Lesle Lewis is one of the pioneers of independent music in India
In this period, many singers just vanished from the industry altogether. Karan opines, “The toughest part is to deal with those around you. People start seeing you differently after you attain success and later when you slow down. When the euphoria dies down, the same people who chased you refuse to take your calls. If you have a defeatist attitude, you’re finished. Thankfully, we never took fame seriously. If Amitabh Bachchan could go through a bad phase, who were we? (laughs).”
Bali Brambhatt’s Amma Dekh was a hit
The lack of recognition or the absence of a platform can be extremely damaging for an artiste’s psyche. Sustaining oneself in such a scenario is quite a task.
Anaida’s Oova Oova had the youngsters grooving
Abhijeet says, “As a person, I am quite laidback. I never wanted a terribly hectic life. I did not have depression after my life slowed down, two years after the win. I can adjust to situations quickly, which is why I never fell prey to negativity. I kept on working hard and set small goals for myself. The idea was to do something every day and do it well. I feel this is why I have sustained so far.”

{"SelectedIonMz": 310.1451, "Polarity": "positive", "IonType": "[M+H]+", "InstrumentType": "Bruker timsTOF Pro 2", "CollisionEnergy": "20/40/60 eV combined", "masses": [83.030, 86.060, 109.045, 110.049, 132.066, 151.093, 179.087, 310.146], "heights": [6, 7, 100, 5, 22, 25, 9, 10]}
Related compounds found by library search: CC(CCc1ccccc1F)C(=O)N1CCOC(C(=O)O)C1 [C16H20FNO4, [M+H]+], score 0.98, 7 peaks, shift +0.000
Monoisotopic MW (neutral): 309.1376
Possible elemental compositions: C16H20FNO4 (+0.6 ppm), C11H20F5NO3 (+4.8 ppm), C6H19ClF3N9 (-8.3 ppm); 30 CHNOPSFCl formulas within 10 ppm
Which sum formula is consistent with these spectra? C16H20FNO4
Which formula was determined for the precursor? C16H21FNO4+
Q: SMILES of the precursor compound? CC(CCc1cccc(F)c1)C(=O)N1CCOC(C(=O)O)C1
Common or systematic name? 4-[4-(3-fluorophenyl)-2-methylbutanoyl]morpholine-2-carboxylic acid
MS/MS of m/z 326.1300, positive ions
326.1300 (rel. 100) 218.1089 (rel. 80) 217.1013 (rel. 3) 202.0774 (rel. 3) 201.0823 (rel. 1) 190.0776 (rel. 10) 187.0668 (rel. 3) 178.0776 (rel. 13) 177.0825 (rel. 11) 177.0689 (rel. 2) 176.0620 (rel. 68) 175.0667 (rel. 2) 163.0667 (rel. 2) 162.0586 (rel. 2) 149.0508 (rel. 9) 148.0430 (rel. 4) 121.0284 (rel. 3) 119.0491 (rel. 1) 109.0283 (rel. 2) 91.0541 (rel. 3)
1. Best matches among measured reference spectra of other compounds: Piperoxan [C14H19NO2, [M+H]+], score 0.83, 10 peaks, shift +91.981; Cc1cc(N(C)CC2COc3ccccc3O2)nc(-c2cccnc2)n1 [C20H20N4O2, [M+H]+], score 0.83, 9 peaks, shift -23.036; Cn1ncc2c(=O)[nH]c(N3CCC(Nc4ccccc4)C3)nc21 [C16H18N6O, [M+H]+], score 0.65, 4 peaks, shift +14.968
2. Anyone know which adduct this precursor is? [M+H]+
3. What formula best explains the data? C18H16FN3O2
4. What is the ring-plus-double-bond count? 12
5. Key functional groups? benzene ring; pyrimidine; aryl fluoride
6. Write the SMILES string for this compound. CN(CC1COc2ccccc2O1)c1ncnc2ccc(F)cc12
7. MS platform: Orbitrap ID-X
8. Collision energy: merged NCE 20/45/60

After his Indian Idol win, Abhijeet Sawant explored other avenues
Talent shines through?
There are some artistes such as Lesle Lewis and Palash Sen, who are active on the music scene till date. Lesle says, “I believe a true artiste can be frustrated but never defeated. The boys and girls who vanished from the scene were not necessarily talented. Some of the truly talented ones are doing well till date. A lot of people had entered into the Indi-pop industry because it was booming with a high glamour quotient and was an avenue to make quick money. I have been busy throughout with independent music. One of the shining examples is Mika Singh. His video Saawan mein lag gayee aag was a chartbuster. With his unconventional voice, he had to wait for a while before making it big in Bollywood, but nowhere did he switch his style or clone someone. It shows that true talent shines through. Honey Singh is a trend-setter because he attained success with his independent songs/videos much before he was known in Bollywood.”
Getting work after a video
Lesle’s views find support from Sanober Kabir. The Meri beri ke baer girl tells us, “For me, it was important to get work after the video, which I did. I have done 600 shows so far. I love the idea of performing live, travelling and getting paid for it. I had a background in classical music and that helped me. I never felt frustrated as my life never slowed down. However, I know of artistes who went through a very frustrating stage. As far as fame is concerned, this is the era of short-lived stardom. Every year, we get a new crop of celebs from TV soaps and reality shows; they are in the limelight for a specific period and make the most of it. You have to accept reality.”